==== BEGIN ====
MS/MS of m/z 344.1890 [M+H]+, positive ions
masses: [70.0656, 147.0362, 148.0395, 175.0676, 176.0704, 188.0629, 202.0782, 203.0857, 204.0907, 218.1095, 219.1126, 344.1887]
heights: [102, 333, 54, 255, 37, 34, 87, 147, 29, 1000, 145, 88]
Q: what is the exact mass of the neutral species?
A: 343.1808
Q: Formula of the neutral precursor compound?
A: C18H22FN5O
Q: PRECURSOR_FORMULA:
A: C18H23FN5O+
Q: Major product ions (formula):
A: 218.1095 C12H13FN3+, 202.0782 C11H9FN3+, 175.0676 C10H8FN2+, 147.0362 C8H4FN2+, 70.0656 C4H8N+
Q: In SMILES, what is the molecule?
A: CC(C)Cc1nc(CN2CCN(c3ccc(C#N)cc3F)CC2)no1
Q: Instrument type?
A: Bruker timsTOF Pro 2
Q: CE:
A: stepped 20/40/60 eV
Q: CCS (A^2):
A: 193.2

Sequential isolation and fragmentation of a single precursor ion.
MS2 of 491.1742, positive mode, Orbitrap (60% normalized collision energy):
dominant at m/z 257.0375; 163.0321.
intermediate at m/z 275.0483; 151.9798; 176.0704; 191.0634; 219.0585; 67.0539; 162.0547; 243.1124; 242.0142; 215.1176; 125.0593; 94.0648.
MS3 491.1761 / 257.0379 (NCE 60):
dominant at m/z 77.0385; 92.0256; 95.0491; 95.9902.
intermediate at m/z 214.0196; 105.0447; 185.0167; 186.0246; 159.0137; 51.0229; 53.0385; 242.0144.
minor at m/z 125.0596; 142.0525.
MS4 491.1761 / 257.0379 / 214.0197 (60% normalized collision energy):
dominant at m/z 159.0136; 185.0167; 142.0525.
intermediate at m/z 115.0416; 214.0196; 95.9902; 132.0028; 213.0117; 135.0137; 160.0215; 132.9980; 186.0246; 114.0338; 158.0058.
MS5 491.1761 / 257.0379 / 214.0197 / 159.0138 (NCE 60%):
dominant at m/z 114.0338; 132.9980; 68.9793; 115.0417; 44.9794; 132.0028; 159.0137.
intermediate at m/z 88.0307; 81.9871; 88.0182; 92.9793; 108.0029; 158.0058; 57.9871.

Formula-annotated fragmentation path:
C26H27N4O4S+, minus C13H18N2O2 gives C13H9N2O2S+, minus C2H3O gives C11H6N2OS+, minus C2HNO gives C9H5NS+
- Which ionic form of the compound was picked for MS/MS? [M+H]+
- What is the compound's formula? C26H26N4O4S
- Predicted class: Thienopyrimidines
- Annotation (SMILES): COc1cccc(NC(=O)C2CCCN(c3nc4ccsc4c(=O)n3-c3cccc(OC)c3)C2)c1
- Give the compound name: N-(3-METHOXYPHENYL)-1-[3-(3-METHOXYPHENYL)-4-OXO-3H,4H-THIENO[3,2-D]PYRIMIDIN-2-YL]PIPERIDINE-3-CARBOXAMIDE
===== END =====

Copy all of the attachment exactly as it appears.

MS/MS of m/z 344.1890 [M+H]+, positive ions
masses: [70.0656, 147.0362, 148.0395, 175.0676, 176.0704, 188.0629, 202.0782, 203.0857, 204.0907, 218.1095, 219.1126, 344.1887]
heights: [102, 333, 54, 255, 37, 34, 87, 147, 29, 1000, 145, 88]
Q: what is the exact mass of the neutral species?
A: 343.1808
Q: Formula of the neutral precursor compound?
A: C18H22FN5O
Q: PRECURSOR_FORMULA:
A: C18H23FN5O+
Q: Major product ions (formula):
A: 218.1095 C12H13FN3+, 202.0782 C11H9FN3+, 175.0676 C10H8FN2+, 147.0362 C8H4FN2+, 70.0656 C4H8N+
Q: In SMILES, what is the molecule?
A: CC(C)Cc1nc(CN2CCN(c3ccc(C#N)cc3F)CC2)no1
Q: Instrument type?
A: Bruker timsTOF Pro 2
Q: CE:
A: stepped 20/40/60 eV
Q: CCS (A^2):
A: 193.2

Sequential isolation and fragmentation of a single precursor ion.
MS2 of 491.1742, positive mode, Orbitrap (60% normalized collision energy):
dominant at m/z 257.0375; 163.0321.
intermediate at m/z 275.0483; 151.9798; 176.0704; 191.0634; 219.0585; 67.0539; 162.0547; 243.1124; 242.0142; 215.1176; 125.0593; 94.0648.
MS3 491.1761 / 257.0379 (NCE 60):
dominant at m/z 77.0385; 92.0256; 95.0491; 95.9902.
intermediate at m/z 214.0196; 105.0447; 185.0167; 186.0246; 159.0137; 51.0229; 53.0385; 242.0144.
minor at m/z 125.0596; 142.0525.
MS4 491.1761 / 257.0379 / 214.0197 (60% normalized collision energy):
dominant at m/z 159.0136; 185.0167; 142.0525.
intermediate at m/z 115.0416; 214.0196; 95.9902; 132.0028; 213.0117; 135.0137; 160.0215; 132.9980; 186.0246; 114.0338; 158.0058.
MS5 491.1761 / 257.0379 / 214.0197 / 159.0138 (NCE 60%):
dominant at m/z 114.0338; 132.9980; 68.9793; 115.0417; 44.9794; 132.0028; 159.0137.
intermediate at m/z 88.0307; 81.9871; 88.0182; 92.9793; 108.0029; 158.0058; 57.9871.

Formula-annotated fragmentation path:
C26H27N4O4S+, minus C13H18N2O2 gives C13H9N2O2S+, minus C2H3O gives C11H6N2OS+, minus C2HNO gives C9H5NS+
- Which ionic form of the compound was picked for MS/MS? [M+H]+
- What is the compound's formula? C26H26N4O4S
- Predicted class: Thienopyrimidines
- Annotation (SMILES): COc1cccc(NC(=O)C2CCCN(c3nc4ccsc4c(=O)n3-c3cccc(OC)c3)C2)c1
- Give the compound name: N-(3-METHOXYPHENYL)-1-[3-(3-METHOXYPHENYL)-4-OXO-3H,4H-THIENO[3,2-D]PYRIMIDIN-2-YL]PIPERIDINE-3-CARBOXAMIDE